Your Credit Score and FICO Score: What's the Difference?

Your Credit Score and FICO Score: What's the Difference?

by Kim Pinnelli
Senior Contributing Writer

January 2, 2020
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When you hear the term ‘credit score,’ you probably think of the FICO score as it’s the most common. However, there are other scores available including multiple variations of the FICO score along with the VantageScore.

Regardless of the score a lender uses, the bottom line is that a credit score is a summation of your credit history in a number. The number gives lenders something to assess your financial history by comparing it to a standard scale.

Understanding credit score vs FICO differences helps you understand what lenders see when they look at your credit. If you don't know your score, you should get your free score and report today.

What is a Credit Score?

The term credit score could mean any of several credit score types available today. It’s a 3-digit number ranging between 300 and 850. Lenders use this number to determine your creditworthiness. Higher credit scores mean better credit responsibility and lower credit scores mean you are a higher risk of default.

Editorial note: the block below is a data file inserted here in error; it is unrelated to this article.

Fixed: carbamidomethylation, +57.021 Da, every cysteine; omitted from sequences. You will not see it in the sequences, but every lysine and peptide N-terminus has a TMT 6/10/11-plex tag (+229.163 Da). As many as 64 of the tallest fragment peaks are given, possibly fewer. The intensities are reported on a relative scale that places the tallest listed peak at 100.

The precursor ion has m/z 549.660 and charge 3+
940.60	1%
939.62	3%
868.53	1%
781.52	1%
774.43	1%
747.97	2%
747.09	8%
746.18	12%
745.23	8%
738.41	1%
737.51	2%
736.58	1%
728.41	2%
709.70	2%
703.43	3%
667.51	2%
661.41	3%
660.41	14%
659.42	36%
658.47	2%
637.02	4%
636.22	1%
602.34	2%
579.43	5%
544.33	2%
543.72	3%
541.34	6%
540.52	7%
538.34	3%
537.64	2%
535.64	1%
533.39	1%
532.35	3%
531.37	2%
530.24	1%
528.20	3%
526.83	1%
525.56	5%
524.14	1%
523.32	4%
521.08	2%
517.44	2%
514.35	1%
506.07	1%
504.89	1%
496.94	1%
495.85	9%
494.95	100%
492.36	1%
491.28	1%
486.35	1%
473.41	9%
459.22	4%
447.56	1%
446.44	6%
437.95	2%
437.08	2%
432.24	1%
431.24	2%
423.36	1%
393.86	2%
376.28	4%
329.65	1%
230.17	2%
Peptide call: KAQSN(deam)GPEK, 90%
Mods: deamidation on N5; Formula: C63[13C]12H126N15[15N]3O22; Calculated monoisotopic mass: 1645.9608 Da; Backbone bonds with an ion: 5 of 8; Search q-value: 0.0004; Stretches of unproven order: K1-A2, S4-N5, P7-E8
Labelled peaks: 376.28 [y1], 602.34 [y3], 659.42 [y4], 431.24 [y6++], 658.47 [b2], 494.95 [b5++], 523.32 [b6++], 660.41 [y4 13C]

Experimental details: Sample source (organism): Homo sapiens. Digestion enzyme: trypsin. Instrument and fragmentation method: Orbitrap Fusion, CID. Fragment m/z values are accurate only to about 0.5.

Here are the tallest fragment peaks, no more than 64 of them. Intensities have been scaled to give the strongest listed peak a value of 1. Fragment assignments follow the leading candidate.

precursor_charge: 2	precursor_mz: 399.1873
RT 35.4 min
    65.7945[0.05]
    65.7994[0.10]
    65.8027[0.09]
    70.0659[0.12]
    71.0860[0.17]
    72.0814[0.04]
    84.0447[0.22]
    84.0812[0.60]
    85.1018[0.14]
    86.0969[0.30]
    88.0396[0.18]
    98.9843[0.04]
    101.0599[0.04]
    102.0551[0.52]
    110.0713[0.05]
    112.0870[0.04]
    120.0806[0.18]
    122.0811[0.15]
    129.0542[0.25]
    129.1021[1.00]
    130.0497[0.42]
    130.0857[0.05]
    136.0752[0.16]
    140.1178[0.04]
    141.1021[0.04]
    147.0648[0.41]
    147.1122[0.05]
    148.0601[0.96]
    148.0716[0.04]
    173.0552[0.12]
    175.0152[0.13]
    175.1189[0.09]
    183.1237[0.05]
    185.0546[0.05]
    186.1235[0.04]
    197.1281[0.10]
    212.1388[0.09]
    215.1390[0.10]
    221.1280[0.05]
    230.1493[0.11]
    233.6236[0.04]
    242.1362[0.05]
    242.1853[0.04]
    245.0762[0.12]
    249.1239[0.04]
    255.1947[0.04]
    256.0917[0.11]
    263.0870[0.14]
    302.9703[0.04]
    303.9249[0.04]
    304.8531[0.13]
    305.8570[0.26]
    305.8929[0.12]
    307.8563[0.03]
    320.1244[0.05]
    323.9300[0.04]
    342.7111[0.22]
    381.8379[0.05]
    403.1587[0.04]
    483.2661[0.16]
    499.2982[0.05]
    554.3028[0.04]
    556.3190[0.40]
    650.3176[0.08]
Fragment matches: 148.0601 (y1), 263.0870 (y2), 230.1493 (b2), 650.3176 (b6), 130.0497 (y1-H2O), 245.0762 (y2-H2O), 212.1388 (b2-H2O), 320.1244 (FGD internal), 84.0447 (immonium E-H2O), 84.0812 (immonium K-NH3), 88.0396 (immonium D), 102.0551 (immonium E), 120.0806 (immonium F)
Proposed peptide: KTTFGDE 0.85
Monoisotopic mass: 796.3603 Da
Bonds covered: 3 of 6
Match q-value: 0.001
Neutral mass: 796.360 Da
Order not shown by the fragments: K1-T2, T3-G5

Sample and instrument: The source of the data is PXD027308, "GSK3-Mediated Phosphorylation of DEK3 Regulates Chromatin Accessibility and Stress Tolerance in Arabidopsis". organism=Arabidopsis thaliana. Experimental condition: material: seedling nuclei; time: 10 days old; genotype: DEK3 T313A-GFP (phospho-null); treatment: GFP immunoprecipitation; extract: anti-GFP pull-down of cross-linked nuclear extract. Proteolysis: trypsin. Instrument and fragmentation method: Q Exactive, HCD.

Credit bureaus derive your credit score using an algorithm that takes into consideration your credit history. It looks at the following factors:

  • Your payment history (do you pay your bills on time?)
  • Your total credit line vs the total outstanding credit
  • The types of credit you have open
  • Your total amount of debt

Each credit bureau – Experian, TransUnion, and Equifax have their own factors and algorithms, so you may see a slightly different score depending on the bureau you pull.

How is a Credit Score Calculated?

FICO and VantageScore have similar scoring models. They both use your payment history, available credit, current balances, and recent inquiries in their calculations with the largest emphasis placed on credit history and credit utilization.

What is a FICO Score?